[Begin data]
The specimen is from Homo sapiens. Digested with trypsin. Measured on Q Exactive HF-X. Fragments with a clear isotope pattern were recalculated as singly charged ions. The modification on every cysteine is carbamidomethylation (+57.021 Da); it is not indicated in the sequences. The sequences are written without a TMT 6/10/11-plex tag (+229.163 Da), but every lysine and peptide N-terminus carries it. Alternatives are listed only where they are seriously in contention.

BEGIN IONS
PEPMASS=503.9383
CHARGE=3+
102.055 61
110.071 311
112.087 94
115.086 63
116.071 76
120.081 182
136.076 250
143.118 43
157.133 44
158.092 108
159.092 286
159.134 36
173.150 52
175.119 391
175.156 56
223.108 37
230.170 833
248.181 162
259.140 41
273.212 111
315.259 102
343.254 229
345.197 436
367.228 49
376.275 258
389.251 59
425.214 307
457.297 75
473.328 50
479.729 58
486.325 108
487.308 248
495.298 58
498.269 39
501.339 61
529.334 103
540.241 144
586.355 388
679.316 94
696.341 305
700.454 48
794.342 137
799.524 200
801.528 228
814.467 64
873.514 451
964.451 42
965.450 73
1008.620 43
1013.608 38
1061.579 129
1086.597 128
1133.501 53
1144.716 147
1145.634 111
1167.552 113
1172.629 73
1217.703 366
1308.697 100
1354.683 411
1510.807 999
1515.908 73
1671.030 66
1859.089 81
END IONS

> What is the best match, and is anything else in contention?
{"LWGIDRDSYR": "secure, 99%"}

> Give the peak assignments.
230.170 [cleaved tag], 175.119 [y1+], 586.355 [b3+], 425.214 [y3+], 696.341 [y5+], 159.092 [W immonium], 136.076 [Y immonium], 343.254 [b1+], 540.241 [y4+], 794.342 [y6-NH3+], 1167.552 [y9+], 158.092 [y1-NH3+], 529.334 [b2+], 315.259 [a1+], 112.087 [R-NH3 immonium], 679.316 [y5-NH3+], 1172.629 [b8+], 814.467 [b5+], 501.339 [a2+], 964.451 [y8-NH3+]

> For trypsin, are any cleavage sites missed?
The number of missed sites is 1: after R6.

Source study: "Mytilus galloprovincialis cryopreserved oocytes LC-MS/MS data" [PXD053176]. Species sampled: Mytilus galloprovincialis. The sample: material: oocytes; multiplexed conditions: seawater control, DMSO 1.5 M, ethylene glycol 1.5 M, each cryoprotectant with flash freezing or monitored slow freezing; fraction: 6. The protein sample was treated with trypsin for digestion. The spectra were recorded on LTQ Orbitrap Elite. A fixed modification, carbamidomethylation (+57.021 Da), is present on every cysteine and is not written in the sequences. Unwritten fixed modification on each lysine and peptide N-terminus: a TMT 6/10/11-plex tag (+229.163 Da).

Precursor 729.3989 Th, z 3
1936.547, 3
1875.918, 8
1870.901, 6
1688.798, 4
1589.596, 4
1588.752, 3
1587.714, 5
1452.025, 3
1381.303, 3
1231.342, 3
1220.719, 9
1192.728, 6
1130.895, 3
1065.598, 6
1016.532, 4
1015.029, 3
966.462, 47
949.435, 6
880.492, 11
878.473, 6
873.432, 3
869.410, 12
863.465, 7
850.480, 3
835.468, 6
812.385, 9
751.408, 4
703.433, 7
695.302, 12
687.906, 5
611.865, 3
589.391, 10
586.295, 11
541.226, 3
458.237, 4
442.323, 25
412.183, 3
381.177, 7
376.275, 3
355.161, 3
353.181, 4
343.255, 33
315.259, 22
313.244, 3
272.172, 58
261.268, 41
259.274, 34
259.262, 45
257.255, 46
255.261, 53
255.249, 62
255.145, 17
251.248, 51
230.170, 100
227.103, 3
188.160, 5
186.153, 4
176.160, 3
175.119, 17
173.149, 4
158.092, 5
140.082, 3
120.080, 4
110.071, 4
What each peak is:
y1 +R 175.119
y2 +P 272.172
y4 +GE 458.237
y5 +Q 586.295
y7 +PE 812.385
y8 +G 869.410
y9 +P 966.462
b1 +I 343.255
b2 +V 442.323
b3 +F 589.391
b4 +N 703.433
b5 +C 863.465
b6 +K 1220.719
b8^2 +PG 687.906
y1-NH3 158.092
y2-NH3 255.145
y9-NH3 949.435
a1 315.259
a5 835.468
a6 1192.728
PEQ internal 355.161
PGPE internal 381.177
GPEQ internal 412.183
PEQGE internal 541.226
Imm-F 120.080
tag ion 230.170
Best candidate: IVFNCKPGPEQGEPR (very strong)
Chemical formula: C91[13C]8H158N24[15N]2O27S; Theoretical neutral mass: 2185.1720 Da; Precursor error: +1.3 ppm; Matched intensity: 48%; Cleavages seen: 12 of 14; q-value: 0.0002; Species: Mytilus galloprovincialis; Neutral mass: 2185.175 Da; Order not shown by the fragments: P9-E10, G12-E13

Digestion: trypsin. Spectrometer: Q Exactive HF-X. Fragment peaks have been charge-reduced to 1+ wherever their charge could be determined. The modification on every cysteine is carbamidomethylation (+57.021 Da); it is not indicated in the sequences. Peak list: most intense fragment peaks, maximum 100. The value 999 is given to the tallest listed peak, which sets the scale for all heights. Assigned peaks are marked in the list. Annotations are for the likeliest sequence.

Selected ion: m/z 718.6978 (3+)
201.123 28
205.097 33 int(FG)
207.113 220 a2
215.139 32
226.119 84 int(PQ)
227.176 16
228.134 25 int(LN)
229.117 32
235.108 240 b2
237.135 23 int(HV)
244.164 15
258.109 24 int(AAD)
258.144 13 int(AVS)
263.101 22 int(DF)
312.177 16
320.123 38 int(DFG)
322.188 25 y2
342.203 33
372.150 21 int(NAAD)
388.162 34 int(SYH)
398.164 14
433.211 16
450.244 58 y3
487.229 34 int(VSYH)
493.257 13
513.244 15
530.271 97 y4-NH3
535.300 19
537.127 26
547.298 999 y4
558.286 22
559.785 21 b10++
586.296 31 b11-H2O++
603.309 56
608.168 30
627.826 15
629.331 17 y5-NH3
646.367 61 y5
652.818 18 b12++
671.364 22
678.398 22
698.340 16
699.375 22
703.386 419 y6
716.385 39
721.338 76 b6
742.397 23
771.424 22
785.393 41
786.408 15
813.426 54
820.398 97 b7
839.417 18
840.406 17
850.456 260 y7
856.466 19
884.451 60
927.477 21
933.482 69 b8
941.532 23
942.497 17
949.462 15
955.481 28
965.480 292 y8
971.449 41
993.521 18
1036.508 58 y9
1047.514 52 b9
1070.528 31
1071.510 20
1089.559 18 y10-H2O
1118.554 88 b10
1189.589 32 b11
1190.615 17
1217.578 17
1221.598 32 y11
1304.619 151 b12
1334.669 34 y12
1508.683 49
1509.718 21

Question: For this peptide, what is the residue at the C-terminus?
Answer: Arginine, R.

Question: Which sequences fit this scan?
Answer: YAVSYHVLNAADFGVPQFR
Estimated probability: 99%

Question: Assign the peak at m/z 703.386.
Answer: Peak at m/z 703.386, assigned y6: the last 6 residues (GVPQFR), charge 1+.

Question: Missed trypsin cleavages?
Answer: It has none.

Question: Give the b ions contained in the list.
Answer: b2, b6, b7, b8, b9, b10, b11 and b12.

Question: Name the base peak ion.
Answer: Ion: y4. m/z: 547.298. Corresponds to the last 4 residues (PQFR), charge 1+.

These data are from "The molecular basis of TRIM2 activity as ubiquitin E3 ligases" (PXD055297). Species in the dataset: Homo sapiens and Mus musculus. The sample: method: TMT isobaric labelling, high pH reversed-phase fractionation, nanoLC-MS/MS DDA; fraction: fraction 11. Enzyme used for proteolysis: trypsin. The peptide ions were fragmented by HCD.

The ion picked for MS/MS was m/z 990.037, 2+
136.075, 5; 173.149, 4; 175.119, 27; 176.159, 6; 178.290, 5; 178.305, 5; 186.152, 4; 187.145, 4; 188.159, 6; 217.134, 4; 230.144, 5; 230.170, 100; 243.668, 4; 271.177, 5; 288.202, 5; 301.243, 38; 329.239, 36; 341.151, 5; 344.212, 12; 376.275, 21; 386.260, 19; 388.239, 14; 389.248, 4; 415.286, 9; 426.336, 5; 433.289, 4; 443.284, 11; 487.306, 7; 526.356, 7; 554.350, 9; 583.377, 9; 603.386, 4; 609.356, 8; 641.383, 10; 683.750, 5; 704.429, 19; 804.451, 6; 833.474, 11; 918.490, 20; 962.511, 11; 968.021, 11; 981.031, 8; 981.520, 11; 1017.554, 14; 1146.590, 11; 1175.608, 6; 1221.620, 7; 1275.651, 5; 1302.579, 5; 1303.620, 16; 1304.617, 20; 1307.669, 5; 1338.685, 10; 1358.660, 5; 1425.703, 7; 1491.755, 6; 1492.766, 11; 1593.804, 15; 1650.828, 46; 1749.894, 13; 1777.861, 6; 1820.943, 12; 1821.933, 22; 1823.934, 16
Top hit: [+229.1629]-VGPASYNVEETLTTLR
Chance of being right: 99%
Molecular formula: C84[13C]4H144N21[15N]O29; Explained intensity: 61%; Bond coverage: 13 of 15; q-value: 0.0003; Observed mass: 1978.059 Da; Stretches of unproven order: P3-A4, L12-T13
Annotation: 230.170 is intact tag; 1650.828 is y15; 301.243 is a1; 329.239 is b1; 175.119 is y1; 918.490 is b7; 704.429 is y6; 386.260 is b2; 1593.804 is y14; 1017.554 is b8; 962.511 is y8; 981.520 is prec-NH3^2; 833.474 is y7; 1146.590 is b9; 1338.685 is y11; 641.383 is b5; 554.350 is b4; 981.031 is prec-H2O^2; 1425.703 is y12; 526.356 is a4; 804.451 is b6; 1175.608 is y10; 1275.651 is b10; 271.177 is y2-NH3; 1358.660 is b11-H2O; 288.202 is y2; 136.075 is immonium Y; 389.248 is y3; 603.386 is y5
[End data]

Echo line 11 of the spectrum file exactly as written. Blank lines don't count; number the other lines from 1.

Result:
136.076 250